China Fires, Sanctions Police Officers Linked to Death in Custody

china-leiyang2-dec302016.jpg Chinese petitioners in Thailand call for justice for Lei Yang in an undated photo.
Photo courtesy of Xin Jiang

Authorities in the Chinese capital have punished five police officers in connection with the death of an environmentalist in police custody, as his family withdrew their attempts to win legal redress in a civil lawsuit after an unprecedented payout from the government, sources close to the family told RFA on Friday.

Lei Yang died soon after being detained on May 7 by police during a raid on a foot massage parlor in Changping county, just north of Beijing, sparking public anger and raising questions about his death.

Five police officers were detained pending an investigation into his death, which was found to be partly the result of neglect by police and partly the result of Lei's "resisting arrest."

The state prosecutor in Beijing's Fengtai district announced last week it wouldn't pursue criminal charges, and released the officers.

Now, the Beijing municipal police department has fired Xing Yongrui, deputy head of the Dongxiaokou police station in Changping. Xing has also been expelled from the ruling Chinese Communist Party.

Zhou Shuaimin, the head of the Dongxiaokou police station, was given a "serious disciplinary warning" by the Communist Party and relieved of his duties.

Another of the five officers, Kong Lei, received an "administrative dismissal" and has been moved from his post, while the contracts of an auxiliary police officer and two security guards have been terminated, sources said.

The head of the local security brigade Zhou Minghui and his deputy Wang Yuguo were also handed administrative punishments of various degrees.

Unprecedented settlement

Lei's family, who had questioned police claims that Lei was resisting arrest, saying he was heading to the airport to meet a friend, now say they are no longer pursuing a lawsuit against the police over his death.

Lei's wife and brother Lei Peng declined to comment when contacted by RFA on Friday.

"It's not convenient for us to give interviews right now," Lei Peng said, using a euphemism that is often used to refer to close surveillance or police presence.

But a source close to the family said they had been awarded an unprecedented sum in compensation.

"It's done now," the source said. "It's 20 million yuan and an apartment."

"The authorities have said they mustn't post on social media about it, nor can they make the figure public, and they have to withdrew all legal proceedings and fire lawyer Chen Youxi," the source said.

"This is really an unprecedented sum, which goes to show that international public opinion, and public opinion generally ... makes a difference."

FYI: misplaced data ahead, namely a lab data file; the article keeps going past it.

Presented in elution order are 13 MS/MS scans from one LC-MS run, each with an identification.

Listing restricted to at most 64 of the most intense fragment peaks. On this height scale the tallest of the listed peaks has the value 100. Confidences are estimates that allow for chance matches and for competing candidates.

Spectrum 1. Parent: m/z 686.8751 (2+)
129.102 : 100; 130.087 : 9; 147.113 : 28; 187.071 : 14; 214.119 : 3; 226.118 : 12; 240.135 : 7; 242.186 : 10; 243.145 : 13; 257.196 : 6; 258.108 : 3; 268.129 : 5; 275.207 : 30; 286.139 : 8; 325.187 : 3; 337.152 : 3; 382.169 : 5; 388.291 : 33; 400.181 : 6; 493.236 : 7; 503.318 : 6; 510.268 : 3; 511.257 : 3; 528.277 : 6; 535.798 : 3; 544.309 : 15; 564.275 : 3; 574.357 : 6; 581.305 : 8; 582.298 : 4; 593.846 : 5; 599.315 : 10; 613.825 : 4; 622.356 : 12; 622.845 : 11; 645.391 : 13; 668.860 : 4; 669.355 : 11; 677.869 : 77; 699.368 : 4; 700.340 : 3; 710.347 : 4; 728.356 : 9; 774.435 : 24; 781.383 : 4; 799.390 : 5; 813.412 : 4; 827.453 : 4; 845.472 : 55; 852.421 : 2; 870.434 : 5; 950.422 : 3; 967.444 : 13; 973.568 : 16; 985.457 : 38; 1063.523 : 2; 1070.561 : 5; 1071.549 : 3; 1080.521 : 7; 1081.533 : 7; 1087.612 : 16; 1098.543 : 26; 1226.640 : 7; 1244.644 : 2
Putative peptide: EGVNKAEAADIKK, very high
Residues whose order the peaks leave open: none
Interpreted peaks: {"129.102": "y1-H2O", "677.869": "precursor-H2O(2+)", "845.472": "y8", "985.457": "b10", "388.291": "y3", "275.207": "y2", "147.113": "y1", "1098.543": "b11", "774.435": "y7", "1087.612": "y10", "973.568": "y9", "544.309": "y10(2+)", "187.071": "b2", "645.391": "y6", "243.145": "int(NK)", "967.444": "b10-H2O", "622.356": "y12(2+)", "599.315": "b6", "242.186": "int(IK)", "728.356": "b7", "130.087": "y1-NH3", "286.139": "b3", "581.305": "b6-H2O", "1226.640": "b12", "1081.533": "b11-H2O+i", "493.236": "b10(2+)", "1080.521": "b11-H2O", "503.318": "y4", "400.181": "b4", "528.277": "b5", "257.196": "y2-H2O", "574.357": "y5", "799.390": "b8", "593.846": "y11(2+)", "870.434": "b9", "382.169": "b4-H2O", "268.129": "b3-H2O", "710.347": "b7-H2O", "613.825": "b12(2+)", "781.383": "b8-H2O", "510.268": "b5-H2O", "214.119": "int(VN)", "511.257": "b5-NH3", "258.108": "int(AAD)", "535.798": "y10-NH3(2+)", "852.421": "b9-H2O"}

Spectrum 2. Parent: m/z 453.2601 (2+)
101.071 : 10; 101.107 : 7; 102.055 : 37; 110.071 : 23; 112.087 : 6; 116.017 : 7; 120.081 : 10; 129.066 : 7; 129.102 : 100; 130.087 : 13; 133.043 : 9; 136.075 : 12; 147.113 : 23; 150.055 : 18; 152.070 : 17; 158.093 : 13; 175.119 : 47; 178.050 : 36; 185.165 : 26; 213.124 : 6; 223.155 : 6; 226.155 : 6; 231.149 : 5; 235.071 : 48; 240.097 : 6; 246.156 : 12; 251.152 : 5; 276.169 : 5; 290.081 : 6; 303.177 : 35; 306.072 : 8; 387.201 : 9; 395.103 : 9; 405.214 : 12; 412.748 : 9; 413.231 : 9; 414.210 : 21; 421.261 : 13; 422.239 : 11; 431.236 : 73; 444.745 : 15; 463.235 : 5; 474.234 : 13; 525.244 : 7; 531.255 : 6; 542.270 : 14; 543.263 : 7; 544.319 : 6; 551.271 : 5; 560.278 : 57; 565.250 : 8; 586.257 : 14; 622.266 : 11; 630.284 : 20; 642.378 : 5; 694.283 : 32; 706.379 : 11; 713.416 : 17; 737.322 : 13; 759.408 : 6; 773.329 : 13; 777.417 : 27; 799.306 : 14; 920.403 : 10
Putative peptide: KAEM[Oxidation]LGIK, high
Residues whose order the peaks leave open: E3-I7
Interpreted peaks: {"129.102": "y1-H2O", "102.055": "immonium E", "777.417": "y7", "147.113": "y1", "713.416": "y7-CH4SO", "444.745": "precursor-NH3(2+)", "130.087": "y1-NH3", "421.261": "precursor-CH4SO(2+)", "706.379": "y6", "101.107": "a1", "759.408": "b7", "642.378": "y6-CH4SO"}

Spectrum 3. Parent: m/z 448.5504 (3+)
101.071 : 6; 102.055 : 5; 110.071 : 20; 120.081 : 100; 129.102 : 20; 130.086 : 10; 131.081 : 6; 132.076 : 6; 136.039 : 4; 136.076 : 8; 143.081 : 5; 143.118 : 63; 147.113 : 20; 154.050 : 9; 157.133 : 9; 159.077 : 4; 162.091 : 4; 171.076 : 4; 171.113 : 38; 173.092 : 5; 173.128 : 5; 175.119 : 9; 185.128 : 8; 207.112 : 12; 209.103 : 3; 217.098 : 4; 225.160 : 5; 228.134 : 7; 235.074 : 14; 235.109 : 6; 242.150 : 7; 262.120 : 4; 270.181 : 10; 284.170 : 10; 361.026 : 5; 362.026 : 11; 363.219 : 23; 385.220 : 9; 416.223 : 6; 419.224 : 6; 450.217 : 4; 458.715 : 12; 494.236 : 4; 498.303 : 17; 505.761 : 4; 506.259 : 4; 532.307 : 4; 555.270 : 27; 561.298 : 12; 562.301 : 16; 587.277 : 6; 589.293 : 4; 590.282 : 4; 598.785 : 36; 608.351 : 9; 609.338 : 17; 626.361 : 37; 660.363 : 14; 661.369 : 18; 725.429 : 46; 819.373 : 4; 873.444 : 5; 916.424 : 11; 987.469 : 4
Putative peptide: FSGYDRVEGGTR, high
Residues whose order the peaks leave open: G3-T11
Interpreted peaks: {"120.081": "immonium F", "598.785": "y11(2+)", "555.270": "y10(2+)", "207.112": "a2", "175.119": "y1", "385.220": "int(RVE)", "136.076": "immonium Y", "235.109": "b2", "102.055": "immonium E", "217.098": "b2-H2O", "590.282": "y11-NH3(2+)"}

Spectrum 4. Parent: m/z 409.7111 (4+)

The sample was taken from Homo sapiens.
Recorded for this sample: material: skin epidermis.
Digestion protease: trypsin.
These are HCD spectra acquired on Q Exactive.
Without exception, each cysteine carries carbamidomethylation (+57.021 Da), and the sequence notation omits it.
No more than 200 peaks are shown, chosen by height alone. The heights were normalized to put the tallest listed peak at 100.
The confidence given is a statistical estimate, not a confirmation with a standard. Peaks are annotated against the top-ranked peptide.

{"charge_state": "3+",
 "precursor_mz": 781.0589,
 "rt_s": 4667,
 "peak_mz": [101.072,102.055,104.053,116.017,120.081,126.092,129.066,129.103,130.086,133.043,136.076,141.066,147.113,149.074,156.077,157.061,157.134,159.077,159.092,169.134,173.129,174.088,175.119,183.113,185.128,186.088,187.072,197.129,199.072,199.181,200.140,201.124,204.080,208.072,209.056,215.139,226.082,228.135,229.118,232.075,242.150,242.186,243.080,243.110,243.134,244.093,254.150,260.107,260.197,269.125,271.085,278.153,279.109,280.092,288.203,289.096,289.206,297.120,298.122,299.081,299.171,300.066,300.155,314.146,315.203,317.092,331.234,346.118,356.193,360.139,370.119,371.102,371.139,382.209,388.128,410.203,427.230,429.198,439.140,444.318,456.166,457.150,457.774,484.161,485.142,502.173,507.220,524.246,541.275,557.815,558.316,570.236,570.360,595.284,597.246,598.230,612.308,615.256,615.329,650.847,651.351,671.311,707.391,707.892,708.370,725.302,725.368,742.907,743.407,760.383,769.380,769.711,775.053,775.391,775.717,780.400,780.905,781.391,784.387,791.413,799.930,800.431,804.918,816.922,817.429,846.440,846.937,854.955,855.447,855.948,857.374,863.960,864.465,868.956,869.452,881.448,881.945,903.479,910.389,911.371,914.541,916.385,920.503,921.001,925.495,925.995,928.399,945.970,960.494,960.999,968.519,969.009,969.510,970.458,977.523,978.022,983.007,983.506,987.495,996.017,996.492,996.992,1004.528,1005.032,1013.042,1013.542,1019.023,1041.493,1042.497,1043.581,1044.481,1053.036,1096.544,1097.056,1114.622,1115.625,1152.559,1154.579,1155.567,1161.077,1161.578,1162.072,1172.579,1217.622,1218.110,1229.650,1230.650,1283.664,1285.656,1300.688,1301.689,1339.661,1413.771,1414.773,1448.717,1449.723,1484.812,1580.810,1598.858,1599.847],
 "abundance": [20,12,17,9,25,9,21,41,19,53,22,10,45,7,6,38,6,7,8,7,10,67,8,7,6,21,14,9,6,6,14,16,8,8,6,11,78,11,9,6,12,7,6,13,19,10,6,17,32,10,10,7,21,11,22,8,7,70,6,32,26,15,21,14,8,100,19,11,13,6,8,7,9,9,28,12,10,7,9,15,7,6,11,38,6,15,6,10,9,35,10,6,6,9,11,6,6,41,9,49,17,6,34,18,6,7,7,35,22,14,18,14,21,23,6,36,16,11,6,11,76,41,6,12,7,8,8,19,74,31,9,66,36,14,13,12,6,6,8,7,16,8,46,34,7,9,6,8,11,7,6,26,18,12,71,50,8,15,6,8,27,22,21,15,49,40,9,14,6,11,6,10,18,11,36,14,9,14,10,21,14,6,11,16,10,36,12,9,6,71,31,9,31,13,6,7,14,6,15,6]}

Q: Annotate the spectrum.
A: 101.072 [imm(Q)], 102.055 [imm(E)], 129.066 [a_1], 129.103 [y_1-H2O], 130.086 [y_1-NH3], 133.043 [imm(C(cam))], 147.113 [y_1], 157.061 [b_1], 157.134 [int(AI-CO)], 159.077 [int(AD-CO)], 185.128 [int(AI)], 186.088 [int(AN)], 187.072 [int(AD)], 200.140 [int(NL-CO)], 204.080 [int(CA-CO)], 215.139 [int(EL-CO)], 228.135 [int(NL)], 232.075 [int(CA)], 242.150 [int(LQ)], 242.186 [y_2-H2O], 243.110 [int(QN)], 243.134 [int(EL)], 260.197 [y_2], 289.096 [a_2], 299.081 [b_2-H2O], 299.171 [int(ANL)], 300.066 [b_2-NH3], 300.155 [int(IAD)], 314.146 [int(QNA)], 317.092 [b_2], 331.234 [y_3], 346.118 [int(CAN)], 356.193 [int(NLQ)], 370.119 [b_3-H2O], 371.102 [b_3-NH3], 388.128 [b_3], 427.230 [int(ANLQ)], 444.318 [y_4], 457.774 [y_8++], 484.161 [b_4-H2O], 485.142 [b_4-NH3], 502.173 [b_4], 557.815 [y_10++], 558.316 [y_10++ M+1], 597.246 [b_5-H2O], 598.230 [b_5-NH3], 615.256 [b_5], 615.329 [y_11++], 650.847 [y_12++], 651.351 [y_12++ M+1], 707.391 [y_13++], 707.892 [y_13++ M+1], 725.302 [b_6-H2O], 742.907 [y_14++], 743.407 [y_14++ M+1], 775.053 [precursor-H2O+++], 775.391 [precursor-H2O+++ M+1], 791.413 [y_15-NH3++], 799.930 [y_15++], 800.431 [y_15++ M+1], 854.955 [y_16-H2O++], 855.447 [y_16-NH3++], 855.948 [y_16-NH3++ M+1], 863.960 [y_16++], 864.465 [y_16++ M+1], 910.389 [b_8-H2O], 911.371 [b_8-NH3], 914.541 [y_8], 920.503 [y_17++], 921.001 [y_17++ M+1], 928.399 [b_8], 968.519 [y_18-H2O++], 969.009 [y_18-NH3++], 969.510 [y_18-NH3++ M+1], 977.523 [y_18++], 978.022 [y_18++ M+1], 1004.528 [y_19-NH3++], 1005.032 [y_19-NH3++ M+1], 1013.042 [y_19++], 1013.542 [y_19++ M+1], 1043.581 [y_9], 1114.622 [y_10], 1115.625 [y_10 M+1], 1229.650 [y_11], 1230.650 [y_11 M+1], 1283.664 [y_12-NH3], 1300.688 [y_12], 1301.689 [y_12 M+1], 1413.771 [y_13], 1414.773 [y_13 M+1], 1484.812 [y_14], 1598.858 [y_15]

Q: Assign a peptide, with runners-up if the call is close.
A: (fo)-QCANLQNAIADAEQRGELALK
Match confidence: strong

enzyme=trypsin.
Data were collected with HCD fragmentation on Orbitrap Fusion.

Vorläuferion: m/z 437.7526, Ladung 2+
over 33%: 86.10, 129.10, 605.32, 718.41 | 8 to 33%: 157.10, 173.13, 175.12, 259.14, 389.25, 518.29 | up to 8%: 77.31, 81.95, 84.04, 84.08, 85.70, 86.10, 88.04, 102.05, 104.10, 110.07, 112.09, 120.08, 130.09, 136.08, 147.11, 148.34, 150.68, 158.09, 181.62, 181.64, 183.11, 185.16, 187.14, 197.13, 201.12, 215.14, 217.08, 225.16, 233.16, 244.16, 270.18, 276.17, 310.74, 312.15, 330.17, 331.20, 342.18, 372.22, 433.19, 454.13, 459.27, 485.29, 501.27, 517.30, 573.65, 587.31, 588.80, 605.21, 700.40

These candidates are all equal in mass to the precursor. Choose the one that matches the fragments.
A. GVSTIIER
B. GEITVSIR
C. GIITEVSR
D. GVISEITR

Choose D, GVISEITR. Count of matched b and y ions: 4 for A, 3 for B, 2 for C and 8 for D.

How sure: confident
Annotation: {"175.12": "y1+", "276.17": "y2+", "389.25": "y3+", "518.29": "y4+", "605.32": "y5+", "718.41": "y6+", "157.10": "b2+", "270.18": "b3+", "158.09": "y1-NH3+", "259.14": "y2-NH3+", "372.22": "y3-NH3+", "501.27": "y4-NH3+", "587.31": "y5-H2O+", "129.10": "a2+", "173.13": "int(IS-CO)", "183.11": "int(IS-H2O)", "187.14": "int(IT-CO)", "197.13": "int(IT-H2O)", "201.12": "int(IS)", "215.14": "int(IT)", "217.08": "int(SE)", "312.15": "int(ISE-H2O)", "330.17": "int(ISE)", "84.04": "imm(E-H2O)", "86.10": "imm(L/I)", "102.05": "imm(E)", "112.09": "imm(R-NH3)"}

Lawyer fired

Another source told RFA: "His family are farmers, and they were told that if they continued to kick up a fuss and make trouble, they would only get compensation according to government rates through legal channels, which would amount to less than a million," the source said.

The lawyer hired by the family, Chen Youxi, announced on Thursday that he had been dismissed by Lei's family on Wednesday, and that they were dropping all legal proceedings related to their son's death.

Meanwhile, Lei's former classmates at the prestigious Renmin University, where Yang graduated with a master’s degree in environmental science in 2009, said they "respected and understood" the decision by his family.

But they said in a joint statement that they disagreed with the decision of the authorities not to pursue criminal charges against the officers.

Fengtai District People's Procuratorate said on Friday it wouldn't pursue charges against the officers, saying that their behavior constituted a "dereliction of duty, but that the circumstances were minor," official media reported.

Sources said the decision to detain the officers at all had prompted a massive backlash from public security officials at the highest level, and the case was dropped after high-ranking intervention.

"[Public security minister] Meng Jianzhu got very angry about this after the Renmin University alumni started to kick up a fuss," one source told RFA.

Flashpoint for unrest

Beijing-based veteran democracy activist and political commentator Zha Jianguo said the authorities wanted to settle the case out of court, as it was perceived as a potential flashpoint for social unrest.

"They are afraid that [punishing the officers] would have a negative effect on the police force, who are at the front line of the stability maintenance operation," Zha said.

"In the case of Lei Yang, the authorities are using a carrot and stick approach," he said. "The carrot is that they detained the officers at all, and found they did have a case to answer, and handed a massive sum in compensation to the family."

"The stick is that they want this case laid to rest right now and never brought up again."

The Fengtai district prosecutors concluded that Lei had "procured sexual services and fiercely resisted law enforcement," and had died from choking on his own vomit in custody later.

They found that Lei's death was related both to police actions and to his resistance, and that police had acted with negligence in not getting him medical treatment soon enough.

Former fellow students of Lei's at Beijing's prestigious Renmin University penned an open letter taking issue with the decision and calling for justice for Lei.

The letter, a version of which was also sent to President Xi Jinping, had garnered more than 2,500 signatures when it was last seen by RFA.

Reported by Wong Siu-san and Sing Man for RFA's Cantonese Service, and by Qiao Long for the Mandarin Service. Translated and written in English by Luisetta Mudie.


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